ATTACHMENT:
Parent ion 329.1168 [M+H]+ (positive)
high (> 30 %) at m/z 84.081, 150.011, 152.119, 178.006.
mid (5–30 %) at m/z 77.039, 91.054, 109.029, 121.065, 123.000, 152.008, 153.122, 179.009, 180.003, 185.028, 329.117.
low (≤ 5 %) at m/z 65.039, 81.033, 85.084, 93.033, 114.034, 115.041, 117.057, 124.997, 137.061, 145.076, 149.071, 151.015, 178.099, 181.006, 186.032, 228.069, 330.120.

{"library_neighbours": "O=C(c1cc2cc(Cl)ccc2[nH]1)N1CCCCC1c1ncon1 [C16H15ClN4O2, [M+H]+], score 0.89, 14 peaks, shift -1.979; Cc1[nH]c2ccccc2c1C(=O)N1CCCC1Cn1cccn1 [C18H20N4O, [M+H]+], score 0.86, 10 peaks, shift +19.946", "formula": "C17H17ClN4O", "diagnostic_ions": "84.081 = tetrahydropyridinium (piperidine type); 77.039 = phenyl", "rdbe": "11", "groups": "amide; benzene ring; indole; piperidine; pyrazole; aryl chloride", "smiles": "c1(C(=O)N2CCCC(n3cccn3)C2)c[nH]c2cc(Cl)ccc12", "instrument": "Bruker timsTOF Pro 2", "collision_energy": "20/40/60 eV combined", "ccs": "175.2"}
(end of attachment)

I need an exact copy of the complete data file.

Parent ion 329.1168 [M+H]+ (positive)
high (> 30 %) at m/z 84.081, 150.011, 152.119, 178.006.
mid (5–30 %) at m/z 77.039, 91.054, 109.029, 121.065, 123.000, 152.008, 153.122, 179.009, 180.003, 185.028, 329.117.
low (≤ 5 %) at m/z 65.039, 81.033, 85.084, 93.033, 114.034, 115.041, 117.057, 124.997, 137.061, 145.076, 149.071, 151.015, 178.099, 181.006, 186.032, 228.069, 330.120.

{"library_neighbours": "O=C(c1cc2cc(Cl)ccc2[nH]1)N1CCCCC1c1ncon1 [C16H15ClN4O2, [M+H]+], score 0.89, 14 peaks, shift -1.979; Cc1[nH]c2ccccc2c1C(=O)N1CCCC1Cn1cccn1 [C18H20N4O, [M+H]+], score 0.86, 10 peaks, shift +19.946", "formula": "C17H17ClN4O", "diagnostic_ions": "84.081 = tetrahydropyridinium (piperidine type); 77.039 = phenyl", "rdbe": "11", "groups": "amide; benzene ring; indole; piperidine; pyrazole; aryl chloride", "smiles": "c1(C(=O)N2CCCC(n3cccn3)C2)c[nH]c2cc(Cl)ccc12", "instrument": "Bruker timsTOF Pro 2", "collision_energy": "20/40/60 eV combined", "ccs": "175.2"}